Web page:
“COVID-19 testing remains a critical strategy as we work to keep our students in their classrooms and activities while protecting the health and safety of all students, staff and families,” said Heather Mueller, state education commissioner. “I am so grateful to our school leaders who have stepped up once again to protect their school communities, especially as our youngest Minnesotans remain ineligible for vaccination.”
At the end of September, fewer than half of districts had requested state help testing students and staff for COVID-19. State officials extended the deadline to apply for assistance by two weeks and 168 more districts applied for aid.
Schools can also request different types of COVID-19 tests, from rapid tests to more traditional spit tests and nasal swabs, from the state at no cost. About 54 percent of districts have taken advantage of this option, state data shows.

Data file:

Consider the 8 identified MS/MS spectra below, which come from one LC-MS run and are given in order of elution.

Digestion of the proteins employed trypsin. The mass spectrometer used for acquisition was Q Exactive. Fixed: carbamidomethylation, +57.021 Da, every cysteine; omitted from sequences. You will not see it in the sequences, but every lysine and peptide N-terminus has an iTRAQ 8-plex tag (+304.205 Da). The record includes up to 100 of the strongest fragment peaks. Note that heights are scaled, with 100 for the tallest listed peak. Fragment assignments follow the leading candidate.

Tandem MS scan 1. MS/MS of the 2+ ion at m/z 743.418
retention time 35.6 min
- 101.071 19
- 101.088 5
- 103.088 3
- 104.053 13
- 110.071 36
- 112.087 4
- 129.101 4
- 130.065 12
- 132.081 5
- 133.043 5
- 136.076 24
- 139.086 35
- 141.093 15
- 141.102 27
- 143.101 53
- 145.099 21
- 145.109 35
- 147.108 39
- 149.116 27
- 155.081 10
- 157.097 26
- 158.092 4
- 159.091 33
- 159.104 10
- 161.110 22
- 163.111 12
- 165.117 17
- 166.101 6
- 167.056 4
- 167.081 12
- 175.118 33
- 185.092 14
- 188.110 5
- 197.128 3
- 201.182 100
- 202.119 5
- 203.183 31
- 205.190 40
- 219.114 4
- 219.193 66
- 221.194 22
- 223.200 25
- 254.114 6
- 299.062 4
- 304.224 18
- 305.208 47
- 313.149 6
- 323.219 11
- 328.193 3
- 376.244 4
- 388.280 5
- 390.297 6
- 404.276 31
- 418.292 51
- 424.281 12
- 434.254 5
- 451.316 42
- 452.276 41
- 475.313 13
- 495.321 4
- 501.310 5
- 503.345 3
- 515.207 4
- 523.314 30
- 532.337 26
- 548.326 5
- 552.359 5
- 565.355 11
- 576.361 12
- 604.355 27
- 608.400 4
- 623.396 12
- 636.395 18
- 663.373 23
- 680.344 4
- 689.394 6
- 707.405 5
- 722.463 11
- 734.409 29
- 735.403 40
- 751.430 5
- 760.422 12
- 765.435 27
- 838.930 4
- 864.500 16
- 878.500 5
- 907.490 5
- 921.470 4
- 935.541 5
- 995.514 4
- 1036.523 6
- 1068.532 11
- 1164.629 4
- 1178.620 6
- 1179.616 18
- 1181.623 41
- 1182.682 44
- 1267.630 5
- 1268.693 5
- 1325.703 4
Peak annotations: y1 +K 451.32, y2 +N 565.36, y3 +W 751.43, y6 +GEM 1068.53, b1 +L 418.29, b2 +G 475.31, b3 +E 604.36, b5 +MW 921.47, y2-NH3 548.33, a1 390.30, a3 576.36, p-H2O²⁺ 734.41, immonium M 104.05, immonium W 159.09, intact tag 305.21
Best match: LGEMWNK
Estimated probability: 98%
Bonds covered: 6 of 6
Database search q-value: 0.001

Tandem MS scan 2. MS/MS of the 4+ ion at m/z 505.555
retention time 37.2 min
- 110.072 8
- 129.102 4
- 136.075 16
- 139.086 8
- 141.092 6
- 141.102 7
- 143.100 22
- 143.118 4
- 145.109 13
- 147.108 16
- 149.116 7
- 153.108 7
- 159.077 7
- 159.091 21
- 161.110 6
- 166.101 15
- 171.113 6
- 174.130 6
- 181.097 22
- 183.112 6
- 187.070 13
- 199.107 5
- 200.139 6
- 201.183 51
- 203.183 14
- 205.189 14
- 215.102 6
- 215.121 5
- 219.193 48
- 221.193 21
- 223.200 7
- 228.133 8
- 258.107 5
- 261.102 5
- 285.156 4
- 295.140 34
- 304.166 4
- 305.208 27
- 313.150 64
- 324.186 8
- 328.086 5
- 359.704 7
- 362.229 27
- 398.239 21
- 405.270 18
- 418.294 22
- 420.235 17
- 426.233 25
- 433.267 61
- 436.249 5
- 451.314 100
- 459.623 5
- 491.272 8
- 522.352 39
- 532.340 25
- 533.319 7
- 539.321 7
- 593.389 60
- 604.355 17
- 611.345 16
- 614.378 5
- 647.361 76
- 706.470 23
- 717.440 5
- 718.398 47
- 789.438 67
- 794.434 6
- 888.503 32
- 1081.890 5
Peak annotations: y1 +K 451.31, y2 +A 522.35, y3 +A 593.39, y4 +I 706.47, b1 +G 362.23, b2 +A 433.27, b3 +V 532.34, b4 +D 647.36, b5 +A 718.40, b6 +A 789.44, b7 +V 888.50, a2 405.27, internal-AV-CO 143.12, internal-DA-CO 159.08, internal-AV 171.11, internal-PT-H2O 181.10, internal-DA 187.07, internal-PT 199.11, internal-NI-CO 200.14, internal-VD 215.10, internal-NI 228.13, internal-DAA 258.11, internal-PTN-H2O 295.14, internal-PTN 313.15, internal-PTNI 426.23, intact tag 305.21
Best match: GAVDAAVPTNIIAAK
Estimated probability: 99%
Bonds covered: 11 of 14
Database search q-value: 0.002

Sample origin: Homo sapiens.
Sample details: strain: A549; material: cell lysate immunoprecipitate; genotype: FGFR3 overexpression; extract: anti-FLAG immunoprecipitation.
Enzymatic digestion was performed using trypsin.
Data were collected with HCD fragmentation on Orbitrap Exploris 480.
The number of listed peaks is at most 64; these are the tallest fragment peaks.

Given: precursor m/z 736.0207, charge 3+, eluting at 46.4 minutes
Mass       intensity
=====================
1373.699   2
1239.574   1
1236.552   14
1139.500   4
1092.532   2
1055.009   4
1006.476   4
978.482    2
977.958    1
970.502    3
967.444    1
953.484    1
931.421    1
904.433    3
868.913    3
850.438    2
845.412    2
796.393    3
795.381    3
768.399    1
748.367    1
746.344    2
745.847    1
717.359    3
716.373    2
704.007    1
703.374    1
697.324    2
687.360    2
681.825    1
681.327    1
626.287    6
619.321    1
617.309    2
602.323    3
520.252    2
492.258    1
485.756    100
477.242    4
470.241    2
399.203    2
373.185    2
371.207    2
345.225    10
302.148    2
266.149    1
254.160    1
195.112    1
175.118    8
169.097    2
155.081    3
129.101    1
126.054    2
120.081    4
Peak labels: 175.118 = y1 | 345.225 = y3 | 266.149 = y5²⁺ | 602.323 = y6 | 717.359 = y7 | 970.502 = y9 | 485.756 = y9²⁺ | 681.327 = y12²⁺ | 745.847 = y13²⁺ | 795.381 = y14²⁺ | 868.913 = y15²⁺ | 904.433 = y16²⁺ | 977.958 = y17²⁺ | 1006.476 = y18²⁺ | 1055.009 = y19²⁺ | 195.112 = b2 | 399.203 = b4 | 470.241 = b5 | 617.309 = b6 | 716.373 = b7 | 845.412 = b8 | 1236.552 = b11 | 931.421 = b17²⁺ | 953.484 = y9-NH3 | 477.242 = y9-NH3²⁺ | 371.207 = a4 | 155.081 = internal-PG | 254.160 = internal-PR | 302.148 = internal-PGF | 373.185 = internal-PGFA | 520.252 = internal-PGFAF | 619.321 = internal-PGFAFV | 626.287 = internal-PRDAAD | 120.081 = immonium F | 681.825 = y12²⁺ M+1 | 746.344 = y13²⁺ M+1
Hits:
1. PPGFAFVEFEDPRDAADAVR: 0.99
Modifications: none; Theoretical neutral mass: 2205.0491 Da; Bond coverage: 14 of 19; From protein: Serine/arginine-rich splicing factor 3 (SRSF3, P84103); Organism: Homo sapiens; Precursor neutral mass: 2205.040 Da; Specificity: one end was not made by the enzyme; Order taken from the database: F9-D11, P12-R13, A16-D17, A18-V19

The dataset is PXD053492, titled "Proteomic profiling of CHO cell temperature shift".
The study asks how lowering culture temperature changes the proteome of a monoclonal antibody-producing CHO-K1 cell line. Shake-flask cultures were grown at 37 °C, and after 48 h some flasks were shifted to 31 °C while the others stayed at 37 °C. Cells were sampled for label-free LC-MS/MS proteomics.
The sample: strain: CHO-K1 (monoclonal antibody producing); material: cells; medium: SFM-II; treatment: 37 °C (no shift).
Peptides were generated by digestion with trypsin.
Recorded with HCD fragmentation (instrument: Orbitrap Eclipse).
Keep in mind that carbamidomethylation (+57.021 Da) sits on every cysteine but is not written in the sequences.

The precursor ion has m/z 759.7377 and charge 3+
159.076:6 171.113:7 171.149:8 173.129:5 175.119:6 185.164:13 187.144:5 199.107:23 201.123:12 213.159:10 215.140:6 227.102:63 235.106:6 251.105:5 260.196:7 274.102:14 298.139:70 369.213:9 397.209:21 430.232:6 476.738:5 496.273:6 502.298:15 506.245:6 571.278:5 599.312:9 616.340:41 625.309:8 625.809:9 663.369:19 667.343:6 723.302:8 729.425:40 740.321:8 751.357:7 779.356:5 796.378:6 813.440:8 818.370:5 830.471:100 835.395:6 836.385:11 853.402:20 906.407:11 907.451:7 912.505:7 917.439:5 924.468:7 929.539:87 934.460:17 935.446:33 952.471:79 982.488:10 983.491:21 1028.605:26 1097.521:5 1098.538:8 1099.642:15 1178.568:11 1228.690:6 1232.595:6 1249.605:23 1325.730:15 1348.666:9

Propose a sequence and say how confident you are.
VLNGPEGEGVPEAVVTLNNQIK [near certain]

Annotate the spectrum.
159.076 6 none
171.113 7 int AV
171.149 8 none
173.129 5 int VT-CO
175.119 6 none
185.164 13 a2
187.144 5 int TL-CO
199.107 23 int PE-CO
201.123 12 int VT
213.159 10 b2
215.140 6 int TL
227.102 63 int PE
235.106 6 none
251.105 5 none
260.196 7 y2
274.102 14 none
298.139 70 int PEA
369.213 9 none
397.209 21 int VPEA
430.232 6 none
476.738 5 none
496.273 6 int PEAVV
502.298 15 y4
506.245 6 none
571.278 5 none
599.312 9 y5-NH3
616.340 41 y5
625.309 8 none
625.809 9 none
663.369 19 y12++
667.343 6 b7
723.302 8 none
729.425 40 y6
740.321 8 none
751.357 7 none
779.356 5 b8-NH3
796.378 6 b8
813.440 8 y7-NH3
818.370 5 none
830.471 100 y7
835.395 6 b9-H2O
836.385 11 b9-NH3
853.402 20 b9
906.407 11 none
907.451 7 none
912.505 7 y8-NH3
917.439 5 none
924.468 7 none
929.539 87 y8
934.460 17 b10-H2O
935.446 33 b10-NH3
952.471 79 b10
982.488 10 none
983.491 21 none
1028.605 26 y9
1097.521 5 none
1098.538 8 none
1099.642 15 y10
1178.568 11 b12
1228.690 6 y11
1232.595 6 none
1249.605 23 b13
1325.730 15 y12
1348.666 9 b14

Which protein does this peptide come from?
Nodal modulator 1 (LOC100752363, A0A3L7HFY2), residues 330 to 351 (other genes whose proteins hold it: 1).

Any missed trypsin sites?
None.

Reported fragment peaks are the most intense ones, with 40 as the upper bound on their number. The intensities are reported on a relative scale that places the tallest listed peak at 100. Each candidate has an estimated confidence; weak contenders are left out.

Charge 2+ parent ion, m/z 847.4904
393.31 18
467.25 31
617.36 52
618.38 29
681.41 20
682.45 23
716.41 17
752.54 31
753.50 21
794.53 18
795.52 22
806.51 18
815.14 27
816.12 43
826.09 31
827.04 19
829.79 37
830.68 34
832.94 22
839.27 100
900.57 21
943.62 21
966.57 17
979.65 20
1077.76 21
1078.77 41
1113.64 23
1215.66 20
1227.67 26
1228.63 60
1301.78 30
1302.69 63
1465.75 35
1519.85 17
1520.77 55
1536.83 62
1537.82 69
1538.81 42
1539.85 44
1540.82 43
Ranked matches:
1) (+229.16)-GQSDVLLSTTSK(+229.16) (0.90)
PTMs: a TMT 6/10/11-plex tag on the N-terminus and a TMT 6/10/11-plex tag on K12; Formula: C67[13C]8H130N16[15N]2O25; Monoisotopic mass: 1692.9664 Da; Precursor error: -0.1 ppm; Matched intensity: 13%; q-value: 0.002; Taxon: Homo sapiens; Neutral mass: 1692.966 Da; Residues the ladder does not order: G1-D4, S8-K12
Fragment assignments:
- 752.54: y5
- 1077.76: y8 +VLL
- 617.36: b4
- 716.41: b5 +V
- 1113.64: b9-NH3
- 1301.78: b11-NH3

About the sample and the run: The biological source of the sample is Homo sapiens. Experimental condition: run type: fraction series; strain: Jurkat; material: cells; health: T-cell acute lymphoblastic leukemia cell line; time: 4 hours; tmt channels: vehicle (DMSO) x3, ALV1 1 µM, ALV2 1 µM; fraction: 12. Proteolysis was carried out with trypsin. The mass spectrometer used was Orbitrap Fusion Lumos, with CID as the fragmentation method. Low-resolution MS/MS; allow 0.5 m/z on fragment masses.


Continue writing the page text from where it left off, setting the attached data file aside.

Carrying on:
Altogether, schools districts, charters and tribal schools have asked for almost $50 million in aid to fund staff and supplies to test students for COVID-19. The state testing grand program is funded through the more than $8 billion the state received from the federal American Rescue Plan.
There are 498 school buildings statewide that have reported outbreaks, classified by state health officials as five or more infections in students and staff over a two week period.
School-age children have been the age groups with the most new COVID-19 cases since classes resumed in September. The 10- to 14-year-old age group has led the pack with a positivity rate of more than 11 percent.
A list of district that applied is below and also at: www.education.mn.gov/MDE/dse/health/covid19/health/test/